This year marks the 50th anniversary of Joseph L. Mankiewicz's's 1963 Cleopatra, a grand spectacle beset with production hell, hirings, firings, budgetary insanity and one of the most legendary affairs in Hollywood history. Re-released to coincide with Cleopatra's 50th is the book "My Life with Cleopatra: The Making of a Hollywood Classic" by Cleopatra producer Walter Wanger. Wanger's journals offer some intriguing inside information, but digging into the producer's own life and scandal proved extra fascinating. I discuss at The Los Angeles Review of Books. Here is an excerpt from my piece.
Cleopatra producer Walter Wanger had surely seen it all. Having lived and worked through the silents, the talkies, and Todd-AO, the movie veteran understood the art and commerce of Hollywood, the deals and decadence. The eminently erudite and sophisticated producer also understood the infidelities — the groin-crushing infidelities — and with a cinematic vengeance, he shot a man for it. So it’s quietly startling to read, in his published production diary, My Life with Cleopatra, this miniature entry regarding Eddie Fisher’s infamous betrayal by wife Elizabeth Taylor and her new lover Richard Burton. It’s darkly amusing, and almost winkingly cryptic:
"March 19, 1962
"Eddie Fisher to New York.
"I think it is ill-advised to leave now. He didn’t ask me for advice, however, which is just as well. I was no expert in solving a similar problem myself."
Indeed, he was not. Wanger went to the slammer for the felonious confrontation with his wife’s lover. There was no “we need to talk about this, honey”; no higher ground or any of that path-of-least-resistance business. Simply put: he shot his wife’s paramour in the crotch. But with prison comes wisdom. And, certainly, with Elizabeth Taylor comes wisdom.
Had heartsick crooner Fisher actually sought advice from educated ex-con Wanger, perhaps he would have learned something. Or, perhaps he would have gotten too many ideas. In any case, Eddie Fisher did not seek counsel with Walter Wanger before exiting the Cleopatra set, so distraught over his violet-eyed wife lusting for that ruggedly handsome Welshman-in-the-grass that, according to Elizabeth Taylor (via Vanity Fair contributing editors Sam Kashner and Nancy Schoenberger), he put a gun to her head. “I’m not going to kill you. You’re too beautiful,” he told the woman who’d just survived a life-threatening and emergency tracheotomy the year prior.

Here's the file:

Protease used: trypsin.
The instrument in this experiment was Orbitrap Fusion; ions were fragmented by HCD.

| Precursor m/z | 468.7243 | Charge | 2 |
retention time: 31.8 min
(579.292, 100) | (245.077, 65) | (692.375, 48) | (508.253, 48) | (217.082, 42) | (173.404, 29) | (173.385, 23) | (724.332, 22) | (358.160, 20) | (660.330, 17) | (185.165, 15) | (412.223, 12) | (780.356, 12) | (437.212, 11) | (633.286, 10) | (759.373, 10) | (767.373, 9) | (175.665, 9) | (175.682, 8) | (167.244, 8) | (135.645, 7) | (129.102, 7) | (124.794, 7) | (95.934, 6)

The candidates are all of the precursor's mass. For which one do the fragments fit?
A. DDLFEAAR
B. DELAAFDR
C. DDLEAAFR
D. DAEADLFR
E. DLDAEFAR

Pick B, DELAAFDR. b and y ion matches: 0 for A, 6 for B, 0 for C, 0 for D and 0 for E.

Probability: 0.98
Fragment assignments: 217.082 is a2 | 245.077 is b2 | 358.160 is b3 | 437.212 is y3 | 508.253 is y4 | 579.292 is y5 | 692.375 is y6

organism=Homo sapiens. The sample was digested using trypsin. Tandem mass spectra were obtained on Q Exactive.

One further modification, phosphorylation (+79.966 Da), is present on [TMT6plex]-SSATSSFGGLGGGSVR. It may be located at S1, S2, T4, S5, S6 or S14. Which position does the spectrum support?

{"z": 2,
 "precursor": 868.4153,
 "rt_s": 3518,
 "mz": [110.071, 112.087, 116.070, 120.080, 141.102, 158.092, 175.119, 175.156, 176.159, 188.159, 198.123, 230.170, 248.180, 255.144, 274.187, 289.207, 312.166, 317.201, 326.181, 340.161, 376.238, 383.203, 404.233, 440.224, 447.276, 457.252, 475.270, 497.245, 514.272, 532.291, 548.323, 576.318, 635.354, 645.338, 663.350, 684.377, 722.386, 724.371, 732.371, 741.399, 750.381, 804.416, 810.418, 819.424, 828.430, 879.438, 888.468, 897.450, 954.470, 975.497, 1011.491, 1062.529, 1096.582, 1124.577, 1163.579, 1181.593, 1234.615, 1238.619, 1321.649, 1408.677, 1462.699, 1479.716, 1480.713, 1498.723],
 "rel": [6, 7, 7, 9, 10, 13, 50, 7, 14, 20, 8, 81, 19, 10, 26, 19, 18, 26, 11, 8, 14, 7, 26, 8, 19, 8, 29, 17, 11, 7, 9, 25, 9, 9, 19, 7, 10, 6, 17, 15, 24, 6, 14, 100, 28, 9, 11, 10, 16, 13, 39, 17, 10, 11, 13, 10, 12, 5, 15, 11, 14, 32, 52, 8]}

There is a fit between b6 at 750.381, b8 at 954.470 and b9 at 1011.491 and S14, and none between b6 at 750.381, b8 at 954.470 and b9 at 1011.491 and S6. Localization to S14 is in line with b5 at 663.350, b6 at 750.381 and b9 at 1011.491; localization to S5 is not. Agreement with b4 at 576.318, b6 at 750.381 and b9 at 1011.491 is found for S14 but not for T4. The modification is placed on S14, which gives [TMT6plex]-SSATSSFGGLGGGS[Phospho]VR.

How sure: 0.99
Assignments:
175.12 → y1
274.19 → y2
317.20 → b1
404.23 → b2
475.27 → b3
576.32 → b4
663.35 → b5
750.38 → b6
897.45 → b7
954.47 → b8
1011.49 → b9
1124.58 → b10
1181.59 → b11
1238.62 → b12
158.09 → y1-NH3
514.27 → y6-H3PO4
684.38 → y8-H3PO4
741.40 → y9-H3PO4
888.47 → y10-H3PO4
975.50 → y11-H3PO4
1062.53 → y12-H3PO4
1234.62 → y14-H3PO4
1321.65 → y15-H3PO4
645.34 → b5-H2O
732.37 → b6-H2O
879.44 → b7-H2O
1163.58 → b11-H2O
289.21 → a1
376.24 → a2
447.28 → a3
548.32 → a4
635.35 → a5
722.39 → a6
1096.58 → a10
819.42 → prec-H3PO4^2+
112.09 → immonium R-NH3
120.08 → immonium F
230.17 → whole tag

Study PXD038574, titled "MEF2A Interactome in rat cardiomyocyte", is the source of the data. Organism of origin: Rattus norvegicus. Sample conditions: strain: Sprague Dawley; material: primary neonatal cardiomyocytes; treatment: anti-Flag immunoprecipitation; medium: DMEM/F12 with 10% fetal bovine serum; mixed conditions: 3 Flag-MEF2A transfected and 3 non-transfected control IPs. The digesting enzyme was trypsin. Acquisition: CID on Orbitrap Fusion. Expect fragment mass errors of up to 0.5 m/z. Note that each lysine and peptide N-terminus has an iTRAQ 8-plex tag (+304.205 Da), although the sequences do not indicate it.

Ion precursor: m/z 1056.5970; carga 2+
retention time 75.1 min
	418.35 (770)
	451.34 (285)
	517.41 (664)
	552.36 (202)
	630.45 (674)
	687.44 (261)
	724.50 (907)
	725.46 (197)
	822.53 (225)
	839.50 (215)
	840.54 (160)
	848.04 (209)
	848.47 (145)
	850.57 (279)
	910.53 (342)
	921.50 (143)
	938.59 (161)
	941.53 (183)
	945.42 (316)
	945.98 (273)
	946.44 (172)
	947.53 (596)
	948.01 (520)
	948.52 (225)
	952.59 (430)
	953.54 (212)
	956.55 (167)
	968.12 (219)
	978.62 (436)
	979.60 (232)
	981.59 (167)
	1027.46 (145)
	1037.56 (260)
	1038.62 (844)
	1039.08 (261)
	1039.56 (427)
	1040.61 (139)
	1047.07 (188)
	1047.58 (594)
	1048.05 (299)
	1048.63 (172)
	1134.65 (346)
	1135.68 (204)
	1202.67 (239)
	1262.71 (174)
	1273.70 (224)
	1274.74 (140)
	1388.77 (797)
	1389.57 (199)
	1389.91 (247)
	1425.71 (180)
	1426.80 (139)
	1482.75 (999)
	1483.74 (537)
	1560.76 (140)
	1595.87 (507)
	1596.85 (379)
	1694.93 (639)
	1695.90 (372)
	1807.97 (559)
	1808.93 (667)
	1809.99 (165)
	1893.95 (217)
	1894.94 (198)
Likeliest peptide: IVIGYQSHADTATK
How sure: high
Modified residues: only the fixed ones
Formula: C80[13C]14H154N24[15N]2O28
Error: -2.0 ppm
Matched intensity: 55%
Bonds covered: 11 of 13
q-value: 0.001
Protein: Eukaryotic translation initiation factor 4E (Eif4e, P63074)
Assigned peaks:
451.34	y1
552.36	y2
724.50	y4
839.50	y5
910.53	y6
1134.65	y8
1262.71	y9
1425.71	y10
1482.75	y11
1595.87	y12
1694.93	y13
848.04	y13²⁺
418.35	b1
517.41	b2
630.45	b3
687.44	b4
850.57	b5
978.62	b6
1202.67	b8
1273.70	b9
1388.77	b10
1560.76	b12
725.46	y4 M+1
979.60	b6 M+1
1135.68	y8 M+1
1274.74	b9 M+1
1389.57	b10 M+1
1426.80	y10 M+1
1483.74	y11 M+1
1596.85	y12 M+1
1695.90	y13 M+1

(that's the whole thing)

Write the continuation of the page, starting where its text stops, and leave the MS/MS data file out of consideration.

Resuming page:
Who knows what might have happened had Eddie Fisher shot Elizabeth Taylor? The bullet would have connected, for Liz was notoriously catastrophe-prone, but something would have saved her, for she was also freakishly resilient. A jewel from one of her glittering headdresses or a flinty sequin from her customized Cleo eye-makeup would have deflected the fell bullet. Instead of spending a couple days in the morgue, Liz would have returned to the hospital after a months-long vigil while Fischer anguished darkly in the slammer. Wanger would have had no choice but to endure the production delays as he had all the others, and Taylor would have returned to the set alive and refreshed. Wonderful. Except for the hair department. They’d have to alter all of her wigs to cover that damn bullet wound.
But Fisher’s fresh hurt must have rustled up some past tumult within Wanger — much more than that skinny, enigmatic 1962 diary entry suggests. One can only speculate how much Wanger knew of Fisher’s rage, but he surely reflected on l’affair — particularly when considering Liz’s lover, Burton. Fisher reportedly bought a gun just for Burton, whom he dreamt of shooting (I can’t help but think of Fisher humming his own hit “I’m Walking Behind You” in his sleepless fantasy murder scenarios), but, thankfully, never fired a bullet.
Walter Wanger was a different kind of man. When in 1951 he found himself in a similar predicament, the pipe-smoking producer didn’t pack his bags and run to New York. He packed a heater and headed for the MCA parking lot.
Wanger barely discusses his own scandal (of course he doesn’t) in My Life With Cleopatra (co-written with Hollywood columnist and author Joe Hyams), his making-of diaries dating from the film’s beginning in 1958 to his epilogue dated March 7, 1963:
"It would be pleasant to say that the trials and tribulations which characterized the making of Cleopatra ended with that day in Egypt eight months ago when I made my farewell speech. It would also be pleasant to say that the pleasures of fame and fortune made all our sufferings worth while and, that in the true Hollywood tradition, we lived happily thereafter. The truth is something else again."
Read the rest of story at The Los Angeles Review of Books.